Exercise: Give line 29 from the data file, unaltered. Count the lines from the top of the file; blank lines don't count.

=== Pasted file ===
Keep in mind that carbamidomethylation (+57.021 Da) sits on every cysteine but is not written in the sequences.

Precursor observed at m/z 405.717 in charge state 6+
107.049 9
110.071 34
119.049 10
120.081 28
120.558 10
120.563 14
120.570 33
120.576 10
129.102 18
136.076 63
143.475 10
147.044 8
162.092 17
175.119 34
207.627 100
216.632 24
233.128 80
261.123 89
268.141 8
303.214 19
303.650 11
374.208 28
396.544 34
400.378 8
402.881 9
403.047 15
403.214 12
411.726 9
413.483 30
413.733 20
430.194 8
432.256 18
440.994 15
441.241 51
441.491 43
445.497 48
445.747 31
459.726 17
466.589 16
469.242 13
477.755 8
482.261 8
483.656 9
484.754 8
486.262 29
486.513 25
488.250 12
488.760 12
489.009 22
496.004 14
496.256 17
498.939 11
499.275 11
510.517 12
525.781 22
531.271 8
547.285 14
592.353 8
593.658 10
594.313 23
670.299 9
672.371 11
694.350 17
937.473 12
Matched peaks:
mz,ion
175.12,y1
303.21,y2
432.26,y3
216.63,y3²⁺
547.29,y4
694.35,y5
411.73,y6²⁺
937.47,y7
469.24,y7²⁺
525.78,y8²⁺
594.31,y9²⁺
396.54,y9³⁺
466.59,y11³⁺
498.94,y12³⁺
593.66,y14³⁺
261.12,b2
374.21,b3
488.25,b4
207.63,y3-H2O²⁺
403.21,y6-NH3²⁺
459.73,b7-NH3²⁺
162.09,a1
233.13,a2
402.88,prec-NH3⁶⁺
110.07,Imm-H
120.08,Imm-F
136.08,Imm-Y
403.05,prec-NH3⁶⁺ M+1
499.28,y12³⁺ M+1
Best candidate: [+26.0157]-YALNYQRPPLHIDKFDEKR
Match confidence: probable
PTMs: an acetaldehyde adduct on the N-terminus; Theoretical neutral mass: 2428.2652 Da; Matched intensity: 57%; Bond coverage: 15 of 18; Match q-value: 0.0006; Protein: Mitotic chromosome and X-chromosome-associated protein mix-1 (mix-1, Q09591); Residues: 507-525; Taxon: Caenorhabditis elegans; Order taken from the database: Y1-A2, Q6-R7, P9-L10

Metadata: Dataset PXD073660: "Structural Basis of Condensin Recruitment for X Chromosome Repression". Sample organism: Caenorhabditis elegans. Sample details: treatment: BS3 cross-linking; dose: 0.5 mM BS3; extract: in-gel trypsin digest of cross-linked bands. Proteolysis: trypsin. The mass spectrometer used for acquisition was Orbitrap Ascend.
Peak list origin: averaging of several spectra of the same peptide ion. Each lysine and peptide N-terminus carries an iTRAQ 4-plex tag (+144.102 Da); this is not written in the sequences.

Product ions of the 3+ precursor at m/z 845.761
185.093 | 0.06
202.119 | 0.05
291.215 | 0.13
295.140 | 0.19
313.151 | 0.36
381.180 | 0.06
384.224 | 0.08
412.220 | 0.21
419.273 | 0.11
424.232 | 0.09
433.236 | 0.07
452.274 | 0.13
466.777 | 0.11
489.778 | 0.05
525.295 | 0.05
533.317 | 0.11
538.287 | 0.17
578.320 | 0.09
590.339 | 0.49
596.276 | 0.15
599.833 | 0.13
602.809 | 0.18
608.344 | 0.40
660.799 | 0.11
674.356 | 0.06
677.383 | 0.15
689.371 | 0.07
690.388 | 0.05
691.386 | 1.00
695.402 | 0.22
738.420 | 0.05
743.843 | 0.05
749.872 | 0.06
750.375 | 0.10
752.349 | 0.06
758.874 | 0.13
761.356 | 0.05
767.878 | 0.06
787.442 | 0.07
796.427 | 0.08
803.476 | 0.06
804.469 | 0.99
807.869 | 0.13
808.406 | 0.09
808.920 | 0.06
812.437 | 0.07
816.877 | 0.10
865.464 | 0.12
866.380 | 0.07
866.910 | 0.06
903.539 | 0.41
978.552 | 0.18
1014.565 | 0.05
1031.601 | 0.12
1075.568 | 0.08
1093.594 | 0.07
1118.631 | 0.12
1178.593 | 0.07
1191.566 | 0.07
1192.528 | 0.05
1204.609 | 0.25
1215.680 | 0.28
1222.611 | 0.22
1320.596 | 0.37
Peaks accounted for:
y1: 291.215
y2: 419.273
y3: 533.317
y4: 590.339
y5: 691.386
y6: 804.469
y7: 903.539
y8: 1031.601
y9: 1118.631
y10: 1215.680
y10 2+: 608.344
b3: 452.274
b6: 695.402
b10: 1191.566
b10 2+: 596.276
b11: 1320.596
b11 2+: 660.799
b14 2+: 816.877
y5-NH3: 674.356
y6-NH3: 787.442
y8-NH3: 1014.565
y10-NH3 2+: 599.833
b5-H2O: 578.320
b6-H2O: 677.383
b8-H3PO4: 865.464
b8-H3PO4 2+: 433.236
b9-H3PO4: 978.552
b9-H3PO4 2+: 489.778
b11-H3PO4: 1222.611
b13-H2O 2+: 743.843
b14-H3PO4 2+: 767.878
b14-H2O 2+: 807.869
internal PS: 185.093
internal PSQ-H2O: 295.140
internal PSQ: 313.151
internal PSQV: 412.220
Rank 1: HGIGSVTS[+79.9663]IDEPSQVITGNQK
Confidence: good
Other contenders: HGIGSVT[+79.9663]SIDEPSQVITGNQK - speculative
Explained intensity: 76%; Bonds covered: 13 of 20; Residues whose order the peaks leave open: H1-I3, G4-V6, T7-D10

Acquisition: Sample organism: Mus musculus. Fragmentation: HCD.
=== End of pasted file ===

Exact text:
403.214 12